Sarah, a young woman wearing a black headscarf with rhinestones is one of them. Until she cast an early ballot on Monday, she was not sure whom she would vote for.
"I was undecided, between Obama, the Democrat, versus the Republicans," she explains. "I voted Republican the first time that I voted but this time I voted the Democrat."
That first time was in 2008, the first time she ever voted in the United States. She says she voted for Republican John McCain for president then because she did not agree with Obama and the Democrats' stance on gay marriage.
But this time she does not like Republican candidate Mitt Romney. She is particularly angry about his comments in a secretly recorded fundraising speech where he dismissed the 47 per cent of Americans who pay no federal income tax, saying they are dependent on the government.
That upset Sarah so much that that she has persuaded her friends and co-workers to vote against Romney. She came to the early voting centre with five other women - friends and neighbours - and vows to bring more later.
Two thousand people have been showing up at the early voting centre in Columbus each day since it opened on 2 October. People are casting absentee ballots in person.
Among the voters are many Somalis. Only Minneapolis has a larger Somali population than Columbus's 55,000.
Mussa Farah, the president of the Columbus-based Horn of Africa Rescue Committee, says most, like him, came to the US after the civil war in their country of origin.
"We came here as refugees, and a good number became US citizens," he says. He estimates between 18,000 and 20,000 Somalis have become citizens, which makes them eligible to vote.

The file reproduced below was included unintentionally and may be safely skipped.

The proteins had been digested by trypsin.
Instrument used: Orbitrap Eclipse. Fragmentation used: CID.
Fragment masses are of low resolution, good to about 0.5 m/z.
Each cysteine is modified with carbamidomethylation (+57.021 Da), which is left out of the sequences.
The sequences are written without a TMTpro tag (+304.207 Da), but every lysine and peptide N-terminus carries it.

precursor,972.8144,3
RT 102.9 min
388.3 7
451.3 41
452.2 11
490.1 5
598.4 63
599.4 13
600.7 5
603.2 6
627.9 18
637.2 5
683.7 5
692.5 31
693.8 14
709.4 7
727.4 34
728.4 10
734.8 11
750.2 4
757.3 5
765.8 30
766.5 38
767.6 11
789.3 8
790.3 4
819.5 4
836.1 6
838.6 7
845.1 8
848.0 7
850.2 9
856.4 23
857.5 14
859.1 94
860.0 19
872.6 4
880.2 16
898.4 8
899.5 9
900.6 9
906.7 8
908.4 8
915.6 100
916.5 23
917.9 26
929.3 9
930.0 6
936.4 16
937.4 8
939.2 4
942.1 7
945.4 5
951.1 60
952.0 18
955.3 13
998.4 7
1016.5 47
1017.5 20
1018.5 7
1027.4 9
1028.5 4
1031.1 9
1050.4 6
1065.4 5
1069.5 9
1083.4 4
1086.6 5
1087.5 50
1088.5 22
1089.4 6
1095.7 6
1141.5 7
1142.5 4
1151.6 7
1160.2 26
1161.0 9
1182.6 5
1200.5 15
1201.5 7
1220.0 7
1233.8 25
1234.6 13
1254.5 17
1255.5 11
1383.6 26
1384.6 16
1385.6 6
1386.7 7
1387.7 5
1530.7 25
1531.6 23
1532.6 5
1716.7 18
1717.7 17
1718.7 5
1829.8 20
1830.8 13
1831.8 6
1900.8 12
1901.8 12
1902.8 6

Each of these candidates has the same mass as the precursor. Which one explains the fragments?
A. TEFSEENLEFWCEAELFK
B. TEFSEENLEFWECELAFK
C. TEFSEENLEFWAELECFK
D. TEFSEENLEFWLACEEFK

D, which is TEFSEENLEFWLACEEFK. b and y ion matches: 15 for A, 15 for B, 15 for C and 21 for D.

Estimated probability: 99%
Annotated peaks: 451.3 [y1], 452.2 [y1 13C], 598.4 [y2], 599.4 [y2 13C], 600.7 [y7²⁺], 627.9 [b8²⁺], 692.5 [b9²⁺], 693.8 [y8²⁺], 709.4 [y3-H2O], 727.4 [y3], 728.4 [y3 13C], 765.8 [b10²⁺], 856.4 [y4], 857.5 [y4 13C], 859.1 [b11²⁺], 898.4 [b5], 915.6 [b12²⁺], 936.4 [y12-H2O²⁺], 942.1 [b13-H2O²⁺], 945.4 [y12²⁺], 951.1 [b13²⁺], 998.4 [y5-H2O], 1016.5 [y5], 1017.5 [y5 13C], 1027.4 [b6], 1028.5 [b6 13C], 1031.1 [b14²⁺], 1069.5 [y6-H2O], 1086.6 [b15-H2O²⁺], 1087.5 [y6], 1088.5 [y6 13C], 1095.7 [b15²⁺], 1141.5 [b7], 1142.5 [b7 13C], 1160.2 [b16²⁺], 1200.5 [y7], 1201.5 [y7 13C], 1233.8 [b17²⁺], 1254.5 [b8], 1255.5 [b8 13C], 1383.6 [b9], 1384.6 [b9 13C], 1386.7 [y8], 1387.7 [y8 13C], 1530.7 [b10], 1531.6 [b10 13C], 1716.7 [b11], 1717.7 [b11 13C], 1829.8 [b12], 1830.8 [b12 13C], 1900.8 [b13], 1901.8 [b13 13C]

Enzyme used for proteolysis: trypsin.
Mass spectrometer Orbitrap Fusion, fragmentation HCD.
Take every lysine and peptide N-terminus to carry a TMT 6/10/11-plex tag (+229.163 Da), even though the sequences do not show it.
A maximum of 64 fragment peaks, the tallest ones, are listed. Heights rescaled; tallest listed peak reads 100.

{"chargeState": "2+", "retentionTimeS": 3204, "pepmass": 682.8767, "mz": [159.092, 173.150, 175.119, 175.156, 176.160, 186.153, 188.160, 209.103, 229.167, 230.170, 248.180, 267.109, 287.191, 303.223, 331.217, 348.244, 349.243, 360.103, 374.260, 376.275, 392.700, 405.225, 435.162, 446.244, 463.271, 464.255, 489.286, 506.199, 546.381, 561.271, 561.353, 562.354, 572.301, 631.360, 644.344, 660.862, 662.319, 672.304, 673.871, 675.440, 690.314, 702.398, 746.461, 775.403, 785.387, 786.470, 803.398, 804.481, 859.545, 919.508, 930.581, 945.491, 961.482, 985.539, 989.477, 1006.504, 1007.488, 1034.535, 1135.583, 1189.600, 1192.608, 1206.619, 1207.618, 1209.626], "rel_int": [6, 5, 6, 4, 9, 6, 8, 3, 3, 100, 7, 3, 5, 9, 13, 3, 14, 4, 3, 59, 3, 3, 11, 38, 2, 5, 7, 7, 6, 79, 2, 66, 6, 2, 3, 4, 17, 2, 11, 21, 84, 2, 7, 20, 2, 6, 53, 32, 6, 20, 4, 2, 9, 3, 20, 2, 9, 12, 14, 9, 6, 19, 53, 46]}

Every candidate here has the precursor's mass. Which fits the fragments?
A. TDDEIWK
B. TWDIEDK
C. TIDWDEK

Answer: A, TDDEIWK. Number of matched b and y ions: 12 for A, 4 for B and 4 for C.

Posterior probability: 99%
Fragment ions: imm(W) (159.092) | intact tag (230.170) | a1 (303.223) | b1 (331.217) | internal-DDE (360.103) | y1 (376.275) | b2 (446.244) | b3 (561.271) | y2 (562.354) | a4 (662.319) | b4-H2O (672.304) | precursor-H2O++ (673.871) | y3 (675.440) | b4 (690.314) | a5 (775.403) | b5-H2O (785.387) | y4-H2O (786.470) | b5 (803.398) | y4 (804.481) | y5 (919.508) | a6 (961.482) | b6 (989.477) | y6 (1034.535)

"I don't know whether all of them vote," he adds. "But a good number of us vote."
During elections his group helps people register to vote and get to the polls. He says there is motivation in the community.
"We come from a country where democracy was not practised, so we are very excited in this process," he says. "We educate people on how one vote can make a difference."
This is particularly true in Ohio, where the election will be decided on a very slim margin.
For several weeks members of Farah's group have been spending time in Somali neighbourhoods, like the Providence Glen housing development, encouraging people to register to vote.
Now, a week before election day, they are encouraging people to go vote early to avoid lines on 6 November.
Abdul, a tall man wearing a fedora and leather gloves against the cold and wind, knocks on doors, looking for people on a list of registered voters provided by the board of elections.
People open their doors cautiously, though once they hear him speak their language, they open them further.
Several people promise him they will go to vote later. One elderly woman is in the verge of accepting his offer to drive her to the early voting centre but her son insists it is too cold.
Another woman was convinced she had voted when she registered.
"I told her that's not a vote; you have to go in person to vote," Abdul says after a prolonged conversation in Somali. "Now she understands and she said she'll go vote."
Back at the early voting centre, 25-year-old Amaal and her mother have just voted. Her mother smiles broadly. Speaking in a combination of English and Somali, she says this is her first time voting.
"I'm happy because I'm American, I have choice," she says.
Amaal says she and her mother had been leaning towards voting for Obama but they had watched the debate to make sure, "to hear the other side".
And the debate divided the family.
"We are voting for Obama," says Amaal but her brothers are voting Romney.
It's this division, in the Somali community and all over Ohio, that explains why this state has become the most closely watched in this election. So far Obama has kept his narrow lead, but with a week to go before election day, anything can happen.